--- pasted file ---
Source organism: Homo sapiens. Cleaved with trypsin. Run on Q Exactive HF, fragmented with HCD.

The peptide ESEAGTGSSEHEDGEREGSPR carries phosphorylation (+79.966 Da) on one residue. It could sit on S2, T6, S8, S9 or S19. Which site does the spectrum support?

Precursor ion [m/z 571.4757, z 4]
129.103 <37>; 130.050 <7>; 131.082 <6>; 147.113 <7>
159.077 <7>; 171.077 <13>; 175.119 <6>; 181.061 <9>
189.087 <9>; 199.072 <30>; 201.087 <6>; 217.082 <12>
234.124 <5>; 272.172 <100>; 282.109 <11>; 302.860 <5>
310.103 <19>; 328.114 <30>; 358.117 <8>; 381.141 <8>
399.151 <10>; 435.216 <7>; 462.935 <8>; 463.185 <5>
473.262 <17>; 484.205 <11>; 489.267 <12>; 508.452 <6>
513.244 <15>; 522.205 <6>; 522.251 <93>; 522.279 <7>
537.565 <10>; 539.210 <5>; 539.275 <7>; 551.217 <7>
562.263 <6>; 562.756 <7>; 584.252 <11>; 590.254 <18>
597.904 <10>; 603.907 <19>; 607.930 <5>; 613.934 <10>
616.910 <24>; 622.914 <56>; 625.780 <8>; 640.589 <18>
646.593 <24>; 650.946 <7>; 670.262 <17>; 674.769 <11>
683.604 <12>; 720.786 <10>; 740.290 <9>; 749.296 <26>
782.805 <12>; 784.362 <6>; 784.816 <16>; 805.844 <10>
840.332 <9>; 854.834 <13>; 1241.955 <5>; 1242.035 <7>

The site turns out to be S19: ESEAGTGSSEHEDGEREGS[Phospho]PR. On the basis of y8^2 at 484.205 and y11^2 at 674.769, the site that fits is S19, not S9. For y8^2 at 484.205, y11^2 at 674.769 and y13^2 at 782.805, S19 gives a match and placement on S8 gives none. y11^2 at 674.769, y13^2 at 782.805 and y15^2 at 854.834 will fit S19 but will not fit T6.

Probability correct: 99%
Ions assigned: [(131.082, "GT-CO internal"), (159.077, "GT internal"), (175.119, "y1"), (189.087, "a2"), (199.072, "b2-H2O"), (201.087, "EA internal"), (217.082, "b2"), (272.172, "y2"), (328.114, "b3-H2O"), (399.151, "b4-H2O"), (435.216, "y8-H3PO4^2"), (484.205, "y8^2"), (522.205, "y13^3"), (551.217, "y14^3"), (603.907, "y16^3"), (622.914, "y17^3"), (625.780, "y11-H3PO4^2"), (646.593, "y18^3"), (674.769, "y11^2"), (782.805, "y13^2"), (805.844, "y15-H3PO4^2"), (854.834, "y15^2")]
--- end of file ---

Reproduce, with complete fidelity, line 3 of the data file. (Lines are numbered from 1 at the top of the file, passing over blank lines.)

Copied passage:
Precursor ion [m/z 571.4757, z 4]